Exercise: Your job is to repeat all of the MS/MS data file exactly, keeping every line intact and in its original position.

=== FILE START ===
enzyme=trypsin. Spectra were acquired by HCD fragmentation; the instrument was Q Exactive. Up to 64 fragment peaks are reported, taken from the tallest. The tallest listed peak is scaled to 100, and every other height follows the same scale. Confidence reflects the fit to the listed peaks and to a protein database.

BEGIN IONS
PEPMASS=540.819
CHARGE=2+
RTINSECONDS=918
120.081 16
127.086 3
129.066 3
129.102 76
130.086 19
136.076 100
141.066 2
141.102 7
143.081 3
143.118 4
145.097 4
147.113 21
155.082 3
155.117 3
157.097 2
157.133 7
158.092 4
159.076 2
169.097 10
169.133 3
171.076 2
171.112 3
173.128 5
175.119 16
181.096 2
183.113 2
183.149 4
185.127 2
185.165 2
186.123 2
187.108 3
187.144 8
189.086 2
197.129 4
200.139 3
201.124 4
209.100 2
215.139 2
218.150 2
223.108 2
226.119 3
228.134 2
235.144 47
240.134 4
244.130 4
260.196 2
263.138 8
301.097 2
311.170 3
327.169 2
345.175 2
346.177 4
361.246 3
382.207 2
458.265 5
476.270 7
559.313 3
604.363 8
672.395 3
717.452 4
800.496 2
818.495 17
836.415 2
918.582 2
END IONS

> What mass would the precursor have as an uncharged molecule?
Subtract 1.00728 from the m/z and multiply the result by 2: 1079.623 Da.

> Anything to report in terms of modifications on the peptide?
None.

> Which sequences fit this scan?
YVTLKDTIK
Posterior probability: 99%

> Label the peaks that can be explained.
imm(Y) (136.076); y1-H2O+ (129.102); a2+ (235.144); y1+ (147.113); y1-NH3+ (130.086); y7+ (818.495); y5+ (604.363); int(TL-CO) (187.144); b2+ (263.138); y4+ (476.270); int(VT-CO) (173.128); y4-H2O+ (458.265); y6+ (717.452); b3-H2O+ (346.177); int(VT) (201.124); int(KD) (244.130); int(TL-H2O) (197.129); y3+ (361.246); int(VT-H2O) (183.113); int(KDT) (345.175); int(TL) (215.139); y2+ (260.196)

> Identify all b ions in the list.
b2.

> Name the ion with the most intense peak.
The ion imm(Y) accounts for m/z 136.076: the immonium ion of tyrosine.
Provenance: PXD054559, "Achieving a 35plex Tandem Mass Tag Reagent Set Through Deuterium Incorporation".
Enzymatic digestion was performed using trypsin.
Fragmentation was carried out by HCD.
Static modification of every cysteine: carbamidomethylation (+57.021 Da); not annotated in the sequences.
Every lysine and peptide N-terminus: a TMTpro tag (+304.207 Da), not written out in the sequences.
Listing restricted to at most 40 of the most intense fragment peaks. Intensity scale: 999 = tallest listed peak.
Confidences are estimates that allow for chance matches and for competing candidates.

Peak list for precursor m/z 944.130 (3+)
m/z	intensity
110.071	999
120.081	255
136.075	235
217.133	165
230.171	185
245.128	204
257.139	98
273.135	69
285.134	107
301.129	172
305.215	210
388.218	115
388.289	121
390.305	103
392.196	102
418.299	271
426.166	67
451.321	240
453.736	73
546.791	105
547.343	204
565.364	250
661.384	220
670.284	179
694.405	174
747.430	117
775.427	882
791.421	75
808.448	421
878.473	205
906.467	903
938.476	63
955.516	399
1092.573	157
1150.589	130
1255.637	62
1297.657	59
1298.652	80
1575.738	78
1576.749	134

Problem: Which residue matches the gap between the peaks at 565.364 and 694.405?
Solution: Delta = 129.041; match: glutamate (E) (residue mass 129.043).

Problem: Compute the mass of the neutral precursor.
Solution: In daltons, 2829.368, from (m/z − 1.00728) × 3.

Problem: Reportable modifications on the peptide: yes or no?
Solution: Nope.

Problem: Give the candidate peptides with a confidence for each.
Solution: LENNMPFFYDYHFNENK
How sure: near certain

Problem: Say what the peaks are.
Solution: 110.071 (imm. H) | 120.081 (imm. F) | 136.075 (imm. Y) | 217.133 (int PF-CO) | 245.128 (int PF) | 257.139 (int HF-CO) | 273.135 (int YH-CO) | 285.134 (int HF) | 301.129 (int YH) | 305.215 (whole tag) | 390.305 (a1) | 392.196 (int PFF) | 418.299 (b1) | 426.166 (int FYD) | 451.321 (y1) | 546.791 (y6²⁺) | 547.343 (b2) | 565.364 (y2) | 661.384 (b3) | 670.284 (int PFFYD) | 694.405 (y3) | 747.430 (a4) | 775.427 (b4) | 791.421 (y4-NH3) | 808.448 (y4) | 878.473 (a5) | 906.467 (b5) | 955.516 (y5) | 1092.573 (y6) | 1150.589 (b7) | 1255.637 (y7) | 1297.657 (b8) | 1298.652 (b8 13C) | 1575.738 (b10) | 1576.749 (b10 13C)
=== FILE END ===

enzyme=trypsin. Spectra were acquired by HCD fragmentation; the instrument was Q Exactive. Up to 64 fragment peaks are reported, taken from the tallest. The tallest listed peak is scaled to 100, and every other height follows the same scale. Confidence reflects the fit to the listed peaks and to a protein database.

BEGIN IONS
PEPMASS=540.819
CHARGE=2+
RTINSECONDS=918
120.081 16
127.086 3
129.066 3
129.102 76
130.086 19
136.076 100
141.066 2
141.102 7
143.081 3
143.118 4
145.097 4
147.113 21
155.082 3
155.117 3
157.097 2
157.133 7
158.092 4
159.076 2
169.097 10
169.133 3
171.076 2
171.112 3
173.128 5
175.119 16
181.096 2
183.113 2
183.149 4
185.127 2
185.165 2
186.123 2
187.108 3
187.144 8
189.086 2
197.129 4
200.139 3
201.124 4
209.100 2
215.139 2
218.150 2
223.108 2
226.119 3
228.134 2
235.144 47
240.134 4
244.130 4
260.196 2
263.138 8
301.097 2
311.170 3
327.169 2
345.175 2
346.177 4
361.246 3
382.207 2
458.265 5
476.270 7
559.313 3
604.363 8
672.395 3
717.452 4
800.496 2
818.495 17
836.415 2
918.582 2
END IONS

> What mass would the precursor have as an uncharged molecule?
Subtract 1.00728 from the m/z and multiply the result by 2: 1079.623 Da.

> Anything to report in terms of modifications on the peptide?
None.

> Which sequences fit this scan?
YVTLKDTIK
Posterior probability: 99%

> Label the peaks that can be explained.
imm(Y) (136.076); y1-H2O+ (129.102); a2+ (235.144); y1+ (147.113); y1-NH3+ (130.086); y7+ (818.495); y5+ (604.363); int(TL-CO) (187.144); b2+ (263.138); y4+ (476.270); int(VT-CO) (173.128); y4-H2O+ (458.265); y6+ (717.452); b3-H2O+ (346.177); int(VT) (201.124); int(KD) (244.130); int(TL-H2O) (197.129); y3+ (361.246); int(VT-H2O) (183.113); int(KDT) (345.175); int(TL) (215.139); y2+ (260.196)

> Identify all b ions in the list.
b2.

> Name the ion with the most intense peak.
The ion imm(Y) accounts for m/z 136.076: the immonium ion of tyrosine.
Provenance: PXD054559, "Achieving a 35plex Tandem Mass Tag Reagent Set Through Deuterium Incorporation".
Enzymatic digestion was performed using trypsin.
Fragmentation was carried out by HCD.
Static modification of every cysteine: carbamidomethylation (+57.021 Da); not annotated in the sequences.
Every lysine and peptide N-terminus: a TMTpro tag (+304.207 Da), not written out in the sequences.
Listing restricted to at most 40 of the most intense fragment peaks. Intensity scale: 999 = tallest listed peak.
Confidences are estimates that allow for chance matches and for competing candidates.

Peak list for precursor m/z 944.130 (3+)
m/z	intensity
110.071	999
120.081	255
136.075	235
217.133	165
230.171	185
245.128	204
257.139	98
273.135	69
285.134	107
301.129	172
305.215	210
388.218	115
388.289	121
390.305	103
392.196	102
418.299	271
426.166	67
451.321	240
453.736	73
546.791	105
547.343	204
565.364	250
661.384	220
670.284	179
694.405	174
747.430	117
775.427	882
791.421	75
808.448	421
878.473	205
906.467	903
938.476	63
955.516	399
1092.573	157
1150.589	130
1255.637	62
1297.657	59
1298.652	80
1575.738	78
1576.749	134

Problem: Which residue matches the gap between the peaks at 565.364 and 694.405?
Solution: Delta = 129.041; match: glutamate (E) (residue mass 129.043).

Problem: Compute the mass of the neutral precursor.
Solution: In daltons, 2829.368, from (m/z − 1.00728) × 3.

Problem: Reportable modifications on the peptide: yes or no?
Solution: Nope.

Problem: Give the candidate peptides with a confidence for each.
Solution: LENNMPFFYDYHFNENK
How sure: near certain

Problem: Say what the peaks are.
Solution: 110.071 (imm. H) | 120.081 (imm. F) | 136.075 (imm. Y) | 217.133 (int PF-CO) | 245.128 (int PF) | 257.139 (int HF-CO) | 273.135 (int YH-CO) | 285.134 (int HF) | 301.129 (int YH) | 305.215 (whole tag) | 390.305 (a1) | 392.196 (int PFF) | 418.299 (b1) | 426.166 (int FYD) | 451.321 (y1) | 546.791 (y6²⁺) | 547.343 (b2) | 565.364 (y2) | 661.384 (b3) | 670.284 (int PFFYD) | 694.405 (y3) | 747.430 (a4) | 775.427 (b4) | 791.421 (y4-NH3) | 808.448 (y4) | 878.473 (a5) | 906.467 (b5) | 955.516 (y5) | 1092.573 (y6) | 1150.589 (b7) | 1255.637 (y7) | 1297.657 (b8) | 1298.652 (b8 13C) | 1575.738 (b10) | 1576.749 (b10 13C)